In 1803, convict William Buckley escaped from the settlement at Sullivan’s Bay near Sorrento, Victoria, then lived among the Wathaurong people at the mouth of Thompson Creek. An important source of food for Buckley 'was a particular kind of root the natives call Murning — in shape, and size, and flavour, very much resembling the radish.'
Port Phillip settler James Malcolm testified in front of the NSW parliament on the condition of Indigenous people in 1845. Malcolm said, 'There is a nutritious root which [the Indigenous people] eat and are fond of; and that, I think, has greatly diminished, from the grazing of sheep and cattle over the land, because I have not seen so many of the flowers of it in the spring as I used to see. It bears a beautiful yellow flower. The native name of this root is "murnong".'
Malcolm referenced Buckley in his description of murnong. He said, 'It is rather agreeable to the taste as a native article of food, and when you squeeze it, there is a sort of milk or creamy substance which comes out of it. I have eaten it many a time, and a man named Buckley who lived among the natives for thirty years before the settlement was formed, tells me, that a man may live on the root for weeks together; and that he has dug them up in great numbers for food.'
In 1835, the Tasmanian colonist John Batman set up his base camp for the land speculation company Port Phillip Association at Indented Head. While he returned to Tasmania to collect his family and additional provisions, the members left at the Indented Head camp were running low on imported food supplies, so they began to eat murnong. The servant William Todd wrote, 'We have commenced eating roots the same as the natives do.'
Surveyor and explorer Thomas Mitchell came across a community of Aboriginal people who cultivated and harvested murnong tubers with specialised tools on the plains around the Hopkins River on 17 September 1835. Mitchell was wary and when 40 of them approached his camp, he ordered his men to charge at them.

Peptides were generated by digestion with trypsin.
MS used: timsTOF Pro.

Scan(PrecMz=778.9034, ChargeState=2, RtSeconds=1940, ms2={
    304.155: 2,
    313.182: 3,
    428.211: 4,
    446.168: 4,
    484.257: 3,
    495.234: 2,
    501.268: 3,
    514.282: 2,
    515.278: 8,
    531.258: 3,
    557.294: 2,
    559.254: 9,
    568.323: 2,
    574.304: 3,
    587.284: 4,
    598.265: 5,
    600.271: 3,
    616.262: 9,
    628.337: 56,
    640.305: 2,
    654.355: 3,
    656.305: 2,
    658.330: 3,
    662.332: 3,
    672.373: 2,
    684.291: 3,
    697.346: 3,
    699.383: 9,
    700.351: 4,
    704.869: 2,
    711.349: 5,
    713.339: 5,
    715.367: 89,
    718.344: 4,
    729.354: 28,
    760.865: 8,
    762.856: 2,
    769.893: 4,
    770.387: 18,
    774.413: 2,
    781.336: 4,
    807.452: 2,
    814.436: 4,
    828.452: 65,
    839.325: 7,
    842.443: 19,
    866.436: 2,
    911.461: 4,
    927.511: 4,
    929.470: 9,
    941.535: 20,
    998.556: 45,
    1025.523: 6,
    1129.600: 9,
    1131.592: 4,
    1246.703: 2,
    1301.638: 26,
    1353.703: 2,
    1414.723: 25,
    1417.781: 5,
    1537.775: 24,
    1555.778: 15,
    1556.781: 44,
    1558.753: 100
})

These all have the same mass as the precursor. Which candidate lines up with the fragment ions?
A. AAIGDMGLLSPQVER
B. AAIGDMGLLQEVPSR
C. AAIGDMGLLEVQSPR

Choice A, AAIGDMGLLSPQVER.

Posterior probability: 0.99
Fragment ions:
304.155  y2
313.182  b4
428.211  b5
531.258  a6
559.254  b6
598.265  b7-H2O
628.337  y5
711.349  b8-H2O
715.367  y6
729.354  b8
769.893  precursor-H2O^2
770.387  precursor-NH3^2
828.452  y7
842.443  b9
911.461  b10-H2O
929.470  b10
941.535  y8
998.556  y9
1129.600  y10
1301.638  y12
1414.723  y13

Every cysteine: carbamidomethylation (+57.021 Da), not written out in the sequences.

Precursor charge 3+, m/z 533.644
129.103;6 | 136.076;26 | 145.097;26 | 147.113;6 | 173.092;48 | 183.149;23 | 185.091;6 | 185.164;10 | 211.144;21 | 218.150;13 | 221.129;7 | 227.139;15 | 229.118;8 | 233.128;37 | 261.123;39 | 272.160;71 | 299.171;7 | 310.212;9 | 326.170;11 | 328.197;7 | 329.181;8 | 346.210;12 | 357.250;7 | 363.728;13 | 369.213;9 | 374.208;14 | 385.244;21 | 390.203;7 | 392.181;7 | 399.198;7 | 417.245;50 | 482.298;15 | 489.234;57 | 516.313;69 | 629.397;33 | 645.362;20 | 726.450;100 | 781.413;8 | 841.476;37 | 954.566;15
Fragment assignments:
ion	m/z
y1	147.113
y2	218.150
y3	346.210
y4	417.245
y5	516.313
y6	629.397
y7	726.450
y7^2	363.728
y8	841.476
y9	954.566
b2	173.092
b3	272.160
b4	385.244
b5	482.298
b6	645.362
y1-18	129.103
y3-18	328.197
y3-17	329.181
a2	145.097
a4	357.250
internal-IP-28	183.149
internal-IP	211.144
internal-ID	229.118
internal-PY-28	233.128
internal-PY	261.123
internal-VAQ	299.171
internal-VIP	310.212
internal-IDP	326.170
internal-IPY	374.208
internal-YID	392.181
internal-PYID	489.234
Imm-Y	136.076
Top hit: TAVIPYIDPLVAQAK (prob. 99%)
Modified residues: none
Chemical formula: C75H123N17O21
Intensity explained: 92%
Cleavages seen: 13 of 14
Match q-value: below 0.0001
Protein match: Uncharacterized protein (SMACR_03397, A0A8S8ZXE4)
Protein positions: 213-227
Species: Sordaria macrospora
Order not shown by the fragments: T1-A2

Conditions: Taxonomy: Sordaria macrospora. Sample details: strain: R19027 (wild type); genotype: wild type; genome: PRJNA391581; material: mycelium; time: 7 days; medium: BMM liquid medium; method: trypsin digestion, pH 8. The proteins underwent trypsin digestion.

Sheep and cattle grazing
The introduction of cattle, sheep and goats by immigrating early–colonialist Europeans led to the near extinction of murnong, with calamitous results for Indigenous communities who depended upon murnong for a large part of their food. Mitchell had noted that 'the cattle are very fond of the leaves of this plant, and seem to thrive upon it'. Sheep were more destructive, since the murnong was most abundant on the plains and open forests where sheep were introduced.
Richmond Hill Massacre
From 1794 to 1816, British soldiers fought against Indigenous clans inhabiting the Hawkesbury River region and the surrounding areas to the west of Sydney. Four hundred British settlers moved into the area in 1794 and began to construct farms along the river, some established by soldiers. The midyini (murnong) yam beds around the river were removed and corn was planted. When the corn was ripening, a report stated that there were sightings of Aboriginal people intending to take the corn. Darug man Chris Tobin wrote, 'Sixty Red Coats were deployed under the instruction to hang any Aboriginal person they killed to drive away others.' The soldiers found Indigenous camps at night and shot the people. An unknown number died. Tobin said, 'They took five prisoners to Parramatta, one of the women taken was carrying a baby who had been shot through her body. The baby died in hospital and the prisoners were released three days later.'
In remembrance of the colonial violence across the region, a Memorial Fire Place was built in 2002 on the land of the St John of God Hospital in North Richmond, NSW.
In 2019, the National Gallery of Victoria commissioned a large sculpture called 'In Absence' by Yhonnie Scarce and Melbourne architecture studio Edition Office. The artwork questions the absence of murnong in Victoria, which were once plentiful prior to colonisation. The artwork consists of wooden tower rises upwards from a surrounding field of kangaroo grass, murnong and a path of crushed Victorian basalt. The 9 metre high by 10 metre wide cylinder is clad in a dark-stained Tasmanian hardwood. A narrow vertical aperture, slicing the tall cylinder open, bisects the tower leaving a void and creating a passage into two curved chambers. Inside each, hundreds of hand-blown, glossy, black glass murnong populate the walls and glitter in shafts of sunlight.
Murnong Facts for Kids. Kiddle Encyclopedia.